Tilker took Richardson to the sight and uncovered the 15 loose vertebrae. He dropped to his knees and started brushing away the shale with brushes and dental-like tools.

“Oh, this is cool,” he said as he found eight more vertebrae that were still articulated, which is a good sign that the fossil might be intact. Once he found what he thought was a femur or a humerus, Richardson was at the paleontology crossroad of knowing when to stop in an attempt to not disturb the fragile integrity of the bone.

Angie Tilker the day she found what very well might be a new species of plesiosaur behind Big Water, Utah.

Richardson buried everything back up and made the decision to return with the equipment and permits necessary to preserve the find.

However, there were a few weeks directly following Richardson’s initial visit of rain and snow that turned the shale to thick mud. The excavation was put on hold.

Word started to spread around Big Water and Page that a local had found what might be a dinosaur at the Moon.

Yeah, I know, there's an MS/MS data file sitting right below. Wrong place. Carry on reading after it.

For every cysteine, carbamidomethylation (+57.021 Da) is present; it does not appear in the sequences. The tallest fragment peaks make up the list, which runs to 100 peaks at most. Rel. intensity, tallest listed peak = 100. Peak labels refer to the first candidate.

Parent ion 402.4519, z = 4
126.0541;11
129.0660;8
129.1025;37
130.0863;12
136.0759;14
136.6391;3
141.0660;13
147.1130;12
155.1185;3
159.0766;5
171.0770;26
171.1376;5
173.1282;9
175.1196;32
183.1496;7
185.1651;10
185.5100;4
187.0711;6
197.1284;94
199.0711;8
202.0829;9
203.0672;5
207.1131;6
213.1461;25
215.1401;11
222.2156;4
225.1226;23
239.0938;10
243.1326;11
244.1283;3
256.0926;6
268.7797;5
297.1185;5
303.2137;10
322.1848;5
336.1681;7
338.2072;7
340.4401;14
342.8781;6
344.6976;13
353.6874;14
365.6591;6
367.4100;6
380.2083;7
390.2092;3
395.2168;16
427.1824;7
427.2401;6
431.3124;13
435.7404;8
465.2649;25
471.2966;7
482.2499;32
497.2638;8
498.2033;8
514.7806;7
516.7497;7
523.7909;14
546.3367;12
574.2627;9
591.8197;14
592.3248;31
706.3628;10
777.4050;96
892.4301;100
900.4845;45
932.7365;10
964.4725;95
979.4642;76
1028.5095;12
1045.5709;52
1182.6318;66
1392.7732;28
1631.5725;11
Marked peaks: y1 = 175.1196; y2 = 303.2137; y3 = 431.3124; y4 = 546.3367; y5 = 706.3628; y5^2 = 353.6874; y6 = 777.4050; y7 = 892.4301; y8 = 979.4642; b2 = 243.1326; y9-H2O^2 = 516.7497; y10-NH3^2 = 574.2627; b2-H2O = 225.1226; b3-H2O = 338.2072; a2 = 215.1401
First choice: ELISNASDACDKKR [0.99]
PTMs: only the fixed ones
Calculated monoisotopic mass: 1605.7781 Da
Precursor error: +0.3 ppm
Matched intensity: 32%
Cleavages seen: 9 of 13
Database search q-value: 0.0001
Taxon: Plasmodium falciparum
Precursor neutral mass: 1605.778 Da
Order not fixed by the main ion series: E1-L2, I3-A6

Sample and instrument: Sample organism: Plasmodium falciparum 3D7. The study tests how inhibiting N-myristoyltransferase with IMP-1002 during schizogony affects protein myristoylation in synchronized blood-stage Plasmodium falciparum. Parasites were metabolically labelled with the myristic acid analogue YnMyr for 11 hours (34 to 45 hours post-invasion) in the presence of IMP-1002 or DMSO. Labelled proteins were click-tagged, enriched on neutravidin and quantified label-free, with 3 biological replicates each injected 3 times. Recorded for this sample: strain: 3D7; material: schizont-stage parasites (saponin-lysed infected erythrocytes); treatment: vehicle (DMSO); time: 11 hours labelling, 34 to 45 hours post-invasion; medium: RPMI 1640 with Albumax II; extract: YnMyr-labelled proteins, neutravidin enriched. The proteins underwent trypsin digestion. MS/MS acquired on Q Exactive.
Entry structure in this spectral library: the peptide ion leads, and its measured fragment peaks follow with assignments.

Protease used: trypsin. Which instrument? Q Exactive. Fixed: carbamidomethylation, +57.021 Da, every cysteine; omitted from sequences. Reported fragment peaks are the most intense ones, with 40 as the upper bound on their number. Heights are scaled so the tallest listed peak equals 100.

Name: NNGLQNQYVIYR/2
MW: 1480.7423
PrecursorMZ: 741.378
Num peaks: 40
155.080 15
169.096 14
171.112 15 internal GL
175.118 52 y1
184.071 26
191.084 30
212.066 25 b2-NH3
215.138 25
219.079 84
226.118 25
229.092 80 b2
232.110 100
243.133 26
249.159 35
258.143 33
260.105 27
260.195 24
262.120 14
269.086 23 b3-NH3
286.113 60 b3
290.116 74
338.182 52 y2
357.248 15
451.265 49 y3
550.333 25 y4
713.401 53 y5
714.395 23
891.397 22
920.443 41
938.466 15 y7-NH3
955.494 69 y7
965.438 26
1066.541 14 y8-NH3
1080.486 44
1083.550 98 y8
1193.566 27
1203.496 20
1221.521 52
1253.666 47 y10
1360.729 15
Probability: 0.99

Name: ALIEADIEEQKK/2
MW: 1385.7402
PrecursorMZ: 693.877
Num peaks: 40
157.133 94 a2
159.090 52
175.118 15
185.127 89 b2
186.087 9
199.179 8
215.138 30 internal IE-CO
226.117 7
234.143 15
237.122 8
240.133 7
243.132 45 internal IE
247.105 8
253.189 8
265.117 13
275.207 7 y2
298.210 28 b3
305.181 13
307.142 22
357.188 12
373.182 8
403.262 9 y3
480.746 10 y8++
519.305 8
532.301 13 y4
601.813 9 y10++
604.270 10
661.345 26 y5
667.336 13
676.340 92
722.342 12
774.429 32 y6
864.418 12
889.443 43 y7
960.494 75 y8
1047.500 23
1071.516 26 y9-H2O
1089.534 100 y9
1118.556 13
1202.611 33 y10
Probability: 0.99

Tilker knew it would take weeks for the Tropic Shale to dry out and for the excavation to begin.

“Because it was so close to the road, I would take my dogs out there and babysit the fossil. I referred to it as, ‘my baby,’” she said. “One day I got a call from a coworker in Big Water who noticed a vehicle parked by my baby. I rushed out there and parked further up the hill, so it didn’t look like I was creeping up on them. It was a family looking for fossils. I guess they thought that spot was rich, too. They didn’t have shovels. They were just scanning the ground, so I wasn’t too worried about them stumbling on it. They were tourists and not having much luck. I gave their kids some oyster shells and baculites I had in my Jeep, so they knew what to look for.”

The Tropic Shale eventually dried out and Richardson was able to return to the site with a team of paleontologists and the proper equipment to figure out just what Tilker had found.